“If we do not now dare everything, the fulfilment of that prophecy, re-created from the Bible in song by a slave, is upon us: God gave Noah the rainbow sign. No more water, the fire next time!” – James Baldwin wrote in 1962. This quote became an inspiration for Maria Brewińska, who prepared the exhibition Alienations or The Fire Next Time at the Zachęta in 2019. Seven films by seven outstanding international artists showed the face of modern alienation: from social through racial to ecological issues. This spring, the second edition of the exhibition was scheduled to open at the Silesian Museum in Katowice. Unfortunately, the plans have changed, but Alienation remains acutely topical today. In the ninth issue of the Zachęta Online Magazine we recall, among others, this exhibition.
Only until this Sunday you can see the exhibition Videotapes. Early video art (1965–1976) at the Zachęta. We invite you to visit to our gallery and enjoy this unique exhibition, and while you are at home, we recommend the latest issue of the Zachęta On-line Magazine dedicated to our collection and collecting.
In the non-pandemic reality, the 17th Venice Architecture Biennale would have already been taking place, featuring the exhibition Trouble in Paradise at the Polish Pavilion. Despite the original plans to postpone the opening from May to August, the organizers have decided that the International Architecture Exhibition – La Biennale di Venezia will take place in 2021. So waiting for the next biennale, we devote the latest edition of the Zachęta On-line Magazine to architecture – not only at the Polish Pavilion, but also at the Zachęta.
Dear Readers, we’re back at the Zachęta and the Zachęta Project Room! Observing new rules, with visors, masks and gloves on, but already in our building, open to the public. Whew! Since 13 May, we’ve been gradually opening our exhibitions: Videotapes, Ahmed Cherkaoui in Warsaw, The Flying Lesson and Being Paul Cézanne at the ZPR. At the same time we have been constantly present on-line, as we haven’t been able to meet you at the gallery for discussions, guided tours or workshops. So we keep working both in the real and virtual world, getting used to this two-track reality, which will probably here to stay a little while longer. Also this message will have a dual form, as I’m writing it both as an employee of our Education Department and editor of Zachęta On-line Magazine.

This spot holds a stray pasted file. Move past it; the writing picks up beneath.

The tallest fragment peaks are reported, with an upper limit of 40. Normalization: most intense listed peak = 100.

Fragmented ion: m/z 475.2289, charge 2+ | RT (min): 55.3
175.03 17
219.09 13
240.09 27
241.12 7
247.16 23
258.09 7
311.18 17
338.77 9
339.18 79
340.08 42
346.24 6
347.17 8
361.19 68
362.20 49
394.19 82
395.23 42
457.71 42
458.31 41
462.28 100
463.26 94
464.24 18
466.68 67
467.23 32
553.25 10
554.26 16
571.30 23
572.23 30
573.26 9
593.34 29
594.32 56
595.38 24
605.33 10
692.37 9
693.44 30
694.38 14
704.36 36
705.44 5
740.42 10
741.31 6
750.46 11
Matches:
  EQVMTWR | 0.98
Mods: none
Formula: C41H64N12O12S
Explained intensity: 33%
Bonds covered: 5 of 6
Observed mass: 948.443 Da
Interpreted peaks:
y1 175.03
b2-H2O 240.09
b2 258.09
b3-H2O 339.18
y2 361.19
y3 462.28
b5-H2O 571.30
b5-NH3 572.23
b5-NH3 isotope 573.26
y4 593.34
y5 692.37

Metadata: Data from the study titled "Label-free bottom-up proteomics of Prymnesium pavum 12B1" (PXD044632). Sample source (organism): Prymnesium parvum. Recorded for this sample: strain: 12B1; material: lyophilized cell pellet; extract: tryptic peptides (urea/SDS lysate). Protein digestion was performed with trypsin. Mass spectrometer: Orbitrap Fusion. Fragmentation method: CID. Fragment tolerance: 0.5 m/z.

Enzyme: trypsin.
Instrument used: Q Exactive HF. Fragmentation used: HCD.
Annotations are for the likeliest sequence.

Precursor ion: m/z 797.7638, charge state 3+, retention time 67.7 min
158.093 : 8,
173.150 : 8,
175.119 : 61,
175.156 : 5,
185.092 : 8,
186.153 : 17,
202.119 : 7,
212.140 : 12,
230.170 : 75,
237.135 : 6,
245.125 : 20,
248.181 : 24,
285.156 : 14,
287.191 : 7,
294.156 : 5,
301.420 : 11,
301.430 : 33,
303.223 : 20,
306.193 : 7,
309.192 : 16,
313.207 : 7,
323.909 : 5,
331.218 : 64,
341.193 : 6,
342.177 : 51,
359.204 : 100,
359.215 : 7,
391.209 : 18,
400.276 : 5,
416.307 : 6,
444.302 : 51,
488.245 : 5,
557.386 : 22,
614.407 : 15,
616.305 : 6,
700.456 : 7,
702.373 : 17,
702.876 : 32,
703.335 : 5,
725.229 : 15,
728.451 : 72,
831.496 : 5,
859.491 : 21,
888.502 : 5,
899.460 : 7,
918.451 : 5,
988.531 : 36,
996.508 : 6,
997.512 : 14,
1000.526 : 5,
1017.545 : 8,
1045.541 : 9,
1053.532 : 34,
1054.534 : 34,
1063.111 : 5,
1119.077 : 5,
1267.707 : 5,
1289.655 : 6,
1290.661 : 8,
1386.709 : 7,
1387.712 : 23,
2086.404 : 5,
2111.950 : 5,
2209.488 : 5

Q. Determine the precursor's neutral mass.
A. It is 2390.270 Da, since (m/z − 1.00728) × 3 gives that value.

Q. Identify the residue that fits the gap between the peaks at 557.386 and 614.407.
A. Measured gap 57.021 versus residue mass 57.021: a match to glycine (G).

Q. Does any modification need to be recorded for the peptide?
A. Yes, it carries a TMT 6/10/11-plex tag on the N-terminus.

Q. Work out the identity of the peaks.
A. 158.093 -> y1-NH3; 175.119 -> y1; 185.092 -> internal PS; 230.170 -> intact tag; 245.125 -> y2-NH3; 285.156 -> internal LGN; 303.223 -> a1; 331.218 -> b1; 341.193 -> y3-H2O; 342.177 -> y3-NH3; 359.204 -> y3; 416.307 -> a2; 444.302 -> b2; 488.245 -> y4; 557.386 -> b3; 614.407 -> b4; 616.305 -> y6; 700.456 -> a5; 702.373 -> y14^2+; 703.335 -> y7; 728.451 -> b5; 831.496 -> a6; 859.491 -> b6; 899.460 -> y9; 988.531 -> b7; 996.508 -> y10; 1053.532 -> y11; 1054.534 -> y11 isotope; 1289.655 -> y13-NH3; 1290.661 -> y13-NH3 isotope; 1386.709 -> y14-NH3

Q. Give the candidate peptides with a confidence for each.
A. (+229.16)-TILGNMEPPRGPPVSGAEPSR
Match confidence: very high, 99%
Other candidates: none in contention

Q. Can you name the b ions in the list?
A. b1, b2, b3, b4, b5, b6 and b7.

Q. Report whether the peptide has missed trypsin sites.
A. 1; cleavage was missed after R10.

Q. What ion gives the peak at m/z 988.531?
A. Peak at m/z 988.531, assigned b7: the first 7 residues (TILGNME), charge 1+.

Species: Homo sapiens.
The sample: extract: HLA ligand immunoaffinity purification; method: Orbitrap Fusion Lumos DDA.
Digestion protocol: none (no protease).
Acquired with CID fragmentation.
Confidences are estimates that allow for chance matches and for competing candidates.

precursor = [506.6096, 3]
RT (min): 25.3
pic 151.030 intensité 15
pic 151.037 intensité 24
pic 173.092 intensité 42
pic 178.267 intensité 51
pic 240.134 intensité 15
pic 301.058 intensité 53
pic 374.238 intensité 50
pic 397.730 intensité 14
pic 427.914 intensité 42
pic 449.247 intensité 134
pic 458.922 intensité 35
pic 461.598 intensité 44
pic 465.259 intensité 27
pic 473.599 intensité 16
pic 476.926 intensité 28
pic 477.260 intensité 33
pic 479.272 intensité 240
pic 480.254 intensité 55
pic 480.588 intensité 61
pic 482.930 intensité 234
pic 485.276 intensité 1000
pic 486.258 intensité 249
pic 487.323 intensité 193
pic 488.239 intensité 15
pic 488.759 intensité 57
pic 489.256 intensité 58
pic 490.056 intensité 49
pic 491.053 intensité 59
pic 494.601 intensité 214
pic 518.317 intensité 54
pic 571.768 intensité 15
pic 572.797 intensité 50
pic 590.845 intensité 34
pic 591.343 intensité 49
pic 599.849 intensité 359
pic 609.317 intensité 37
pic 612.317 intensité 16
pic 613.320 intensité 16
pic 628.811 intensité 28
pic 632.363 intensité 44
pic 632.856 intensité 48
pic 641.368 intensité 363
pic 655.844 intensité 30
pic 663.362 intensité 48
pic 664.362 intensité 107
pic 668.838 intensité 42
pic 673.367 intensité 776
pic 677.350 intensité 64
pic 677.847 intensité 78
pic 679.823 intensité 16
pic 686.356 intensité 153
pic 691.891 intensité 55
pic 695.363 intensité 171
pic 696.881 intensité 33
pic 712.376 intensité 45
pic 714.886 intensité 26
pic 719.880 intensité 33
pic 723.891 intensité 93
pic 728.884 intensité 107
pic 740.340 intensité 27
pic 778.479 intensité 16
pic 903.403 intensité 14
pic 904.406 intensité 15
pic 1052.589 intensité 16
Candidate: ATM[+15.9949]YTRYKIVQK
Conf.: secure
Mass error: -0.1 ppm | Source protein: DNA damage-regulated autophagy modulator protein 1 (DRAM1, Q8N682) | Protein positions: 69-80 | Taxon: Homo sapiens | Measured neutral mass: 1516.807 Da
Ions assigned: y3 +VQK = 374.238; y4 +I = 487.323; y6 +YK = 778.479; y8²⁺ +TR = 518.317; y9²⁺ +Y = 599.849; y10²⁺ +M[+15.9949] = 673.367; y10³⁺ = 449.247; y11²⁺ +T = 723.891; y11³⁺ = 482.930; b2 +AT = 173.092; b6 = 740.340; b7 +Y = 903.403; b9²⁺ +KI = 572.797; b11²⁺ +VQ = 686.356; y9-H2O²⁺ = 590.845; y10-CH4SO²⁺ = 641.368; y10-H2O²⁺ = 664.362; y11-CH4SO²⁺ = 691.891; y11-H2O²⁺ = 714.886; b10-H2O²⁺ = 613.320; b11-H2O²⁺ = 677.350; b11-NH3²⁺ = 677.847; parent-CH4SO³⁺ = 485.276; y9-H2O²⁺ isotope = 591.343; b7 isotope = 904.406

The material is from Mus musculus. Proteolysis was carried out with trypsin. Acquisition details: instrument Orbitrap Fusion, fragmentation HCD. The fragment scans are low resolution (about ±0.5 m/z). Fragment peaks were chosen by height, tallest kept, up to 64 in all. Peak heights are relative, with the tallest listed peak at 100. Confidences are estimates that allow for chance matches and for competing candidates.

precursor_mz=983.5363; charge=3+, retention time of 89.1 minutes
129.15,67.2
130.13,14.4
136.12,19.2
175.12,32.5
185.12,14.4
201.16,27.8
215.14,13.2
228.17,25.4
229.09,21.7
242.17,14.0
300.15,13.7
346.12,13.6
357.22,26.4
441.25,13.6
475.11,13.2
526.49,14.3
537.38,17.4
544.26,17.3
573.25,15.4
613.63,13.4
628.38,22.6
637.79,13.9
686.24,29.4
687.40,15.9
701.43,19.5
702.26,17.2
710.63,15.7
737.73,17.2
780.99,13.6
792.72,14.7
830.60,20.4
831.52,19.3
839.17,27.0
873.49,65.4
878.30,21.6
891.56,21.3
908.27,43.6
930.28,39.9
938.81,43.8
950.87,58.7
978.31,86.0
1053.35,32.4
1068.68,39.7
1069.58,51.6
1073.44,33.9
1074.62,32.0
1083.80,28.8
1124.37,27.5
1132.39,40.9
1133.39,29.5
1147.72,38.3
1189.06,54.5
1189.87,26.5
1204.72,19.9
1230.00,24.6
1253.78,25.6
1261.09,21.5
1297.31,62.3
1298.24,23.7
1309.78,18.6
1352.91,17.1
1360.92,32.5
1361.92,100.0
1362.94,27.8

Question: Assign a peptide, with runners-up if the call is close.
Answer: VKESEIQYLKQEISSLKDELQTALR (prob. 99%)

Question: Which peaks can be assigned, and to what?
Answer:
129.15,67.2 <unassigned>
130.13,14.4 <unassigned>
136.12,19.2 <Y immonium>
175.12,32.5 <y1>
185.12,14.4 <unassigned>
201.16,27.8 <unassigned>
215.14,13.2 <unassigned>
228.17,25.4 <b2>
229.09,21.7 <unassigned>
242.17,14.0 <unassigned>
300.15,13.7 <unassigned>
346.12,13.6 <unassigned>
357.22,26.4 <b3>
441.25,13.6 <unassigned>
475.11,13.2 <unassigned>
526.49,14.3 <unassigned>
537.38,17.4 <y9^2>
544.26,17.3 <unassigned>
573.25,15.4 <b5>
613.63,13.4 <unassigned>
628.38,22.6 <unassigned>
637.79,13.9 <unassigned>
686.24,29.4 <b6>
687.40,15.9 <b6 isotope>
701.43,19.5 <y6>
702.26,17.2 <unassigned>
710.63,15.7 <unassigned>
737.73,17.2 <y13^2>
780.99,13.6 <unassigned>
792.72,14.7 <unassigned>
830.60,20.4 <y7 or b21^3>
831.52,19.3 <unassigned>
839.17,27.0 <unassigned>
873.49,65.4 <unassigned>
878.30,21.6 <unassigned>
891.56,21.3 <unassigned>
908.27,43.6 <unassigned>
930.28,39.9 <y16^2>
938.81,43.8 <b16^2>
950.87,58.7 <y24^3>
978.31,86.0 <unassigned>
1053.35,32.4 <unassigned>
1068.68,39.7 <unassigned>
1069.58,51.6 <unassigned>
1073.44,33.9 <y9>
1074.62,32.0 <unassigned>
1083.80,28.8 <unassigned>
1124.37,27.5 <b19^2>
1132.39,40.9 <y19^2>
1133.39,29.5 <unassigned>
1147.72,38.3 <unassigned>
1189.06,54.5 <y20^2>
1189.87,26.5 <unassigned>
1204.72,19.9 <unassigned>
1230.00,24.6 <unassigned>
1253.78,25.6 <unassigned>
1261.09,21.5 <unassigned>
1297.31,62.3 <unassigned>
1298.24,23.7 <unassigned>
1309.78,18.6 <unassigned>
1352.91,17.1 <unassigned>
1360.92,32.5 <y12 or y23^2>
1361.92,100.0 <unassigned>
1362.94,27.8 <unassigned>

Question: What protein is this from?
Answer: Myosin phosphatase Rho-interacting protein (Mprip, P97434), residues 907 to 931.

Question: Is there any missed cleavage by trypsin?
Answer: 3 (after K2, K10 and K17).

“If I had not played music, it would have taken me longer to get to the core of what I am doing in painting. A way of discerning what is real in the work. It can also give one the ability to be more daring. . . . Not to be afraid to have a sense of play and to approach a painting with a kind of controlled abandon,” said John Lurie in 2015. The exhibition of paintings by the famous American musician, also known in Poland thanks to Jim Jarmusch’s movies, was prepared at the Zachęta by Stanisław Welbel and Karolina Sulich. You can read about the artist’s journey from creating music to painting in the interview that the curators conducted with him, which opens the latest edition of our on-line magazine.
“Did you feel mature before the age of Christ, or after?” – Maria Brewińska asks Rafał Bujnowski in an interview. “Naturally after. That’s probably related to mental stabilization. I wouldn’t be able to single out one breakthrough event, just like in a film: something happens and suddenly everything looks differently. It’s a process, more gradual than an explosive or dramatic turn of events.” In the fourth issue of our Magazine, built around the theme of “time”, we revisit the artist’s individual exhibition in 2016, titled 2066.
”From my experience I know what it means to be an immigrant or a refugee. […] I have no relatives in Saint Petersburg any more. I hate the question: Are you going back home for Christmas? Because where’s that home?” – Anna Ermolaeva observed in 2015. An interview with the artist, a Russian dissident living in Vienna since 1989, became the starting point for the third issue of the Zachęta On-line Magazine devoted to various forms of travel.
The starting point for the second issue of Zachęta Online Magazine is a conversation with Zbigniew Warpechowski – the precursor of performance art in Poland, author of installations, painter, poet, and philosopher. It was conducted in 2014 by Dominik Kuryłek (co-curator of the exhibition together with Joanna Kordjak) on the occasion of the artist’s retrospective “It”. Warpechowski debuted as a performer in 1967, while The Dialogue with a Fish (in the Zachęta collection) remains one of his most famous performances.
June 2013 saw the first issue of Zachęta Magazine – a periodical devoted to the gallery’s current exhibitions and activities. Today, when we are all facing the new experience of social distancing and we can’t meet our visitors at exhibitions and events, we would like to take you on a journey through the Zachęta’s history – both near and more distant. Zachęta On-line Magazine, whose premiere issue we are just launching will feature regular presentations of our resources – texts, exhibitions, works form our collection, documentary materials, and publications.